- Obama’s regulatory agenda will cost U.S. economy $143B next year: report
- Patriot Act author on James Clapper: Fire, prosecute him
- Russia P.M. Medvedev: No amnesty for political prisoners
- Michigan GOP Senate hopeful reminds government is the ‘servant’
- Christmas, by Congress: Members mull a 15-cent tax on trees
- U.S. unemployment falls to five-year low of 7 percent; 203K jobs added
- World mourns Nelson Mandela and celebrates his life; burial set for Dec. 15
- Bill O’Reilly reminds: Nelson Mandela ‘was a communist’
- John Boehner says GOP should support gay candidates: ‘I do’
- Grass-Whopper: Pan-fried cricket burgers go over big in New York City
Latest Rich Beeson Items
For most of the past two decades, Ben Ginsberg has been a brusque, hard-driving lawyer who has won the admiration of some and disdain of others as one of the Republican Party's behind-the-scenes legal fixers.
Mitt Romney's presidential campaign paid millions of dollars to companies led by top advisers and, by many measures, the campaign got less to show for it than in-house staffers performing a labor of love for President Obama's campaign, expenditure records show.
President Barack Obama heads toward Election Day with an apparent lead over Republican Mitt Romney among early voters in key states that could decide the election.
The presidential candidates are as closely matched in cash as they are in the polls, new disclosures show, adding pressure for both candidates to raise money at a breakneck speed even as their attention is most needed to court voters in swing states.
Top officials at the Republican National Committee and the Mitt Romney presidential campaign on Tuesday touted the GOP's surpassing 4 million voter contacts in Virginia, which includes seven times the number of phone calls and 11 times as many as door knocks at this point in 2008.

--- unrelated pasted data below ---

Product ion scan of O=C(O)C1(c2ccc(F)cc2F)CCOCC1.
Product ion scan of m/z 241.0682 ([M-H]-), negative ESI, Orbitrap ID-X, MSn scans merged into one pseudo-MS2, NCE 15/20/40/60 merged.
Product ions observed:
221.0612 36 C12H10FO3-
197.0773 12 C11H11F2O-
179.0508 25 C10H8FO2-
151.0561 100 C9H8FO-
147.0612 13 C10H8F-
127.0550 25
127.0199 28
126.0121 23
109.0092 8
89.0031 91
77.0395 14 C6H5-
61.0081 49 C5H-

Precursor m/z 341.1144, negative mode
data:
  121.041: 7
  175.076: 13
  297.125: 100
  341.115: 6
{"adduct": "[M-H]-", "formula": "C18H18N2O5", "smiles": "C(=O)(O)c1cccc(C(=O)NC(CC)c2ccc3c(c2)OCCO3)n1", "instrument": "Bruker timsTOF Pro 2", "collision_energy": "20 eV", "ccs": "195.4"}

Mitt Romney's campaign is working hard to chip away at President Obama's advantage among early voters, and there are signs the effort is paying off in North Carolina and Florida, two states the Republican nominee can ill afford to lose.
Third-party candidates Gary Johnson and Virgil Goode are blips in the presidential race. Yet in a tight race between Democratic President Obama and Republican challenger Mitt Romney that likely will be won or lost at the margins, even blips can be a big deal.
With a little more than five weeks to Election Day, President Obama is within reach of the 270 electoral votes needed to win a second term. Republican Mitt Romney's path to victory is narrowing.
Mitt Romney is set to clinch the Republican presidential nomination Tuesday night with a win in the Texas primary, a triumph of endurance for a candidate who came up short four years ago and watched this year as voters flirted for months with a carousel of GOP rivals.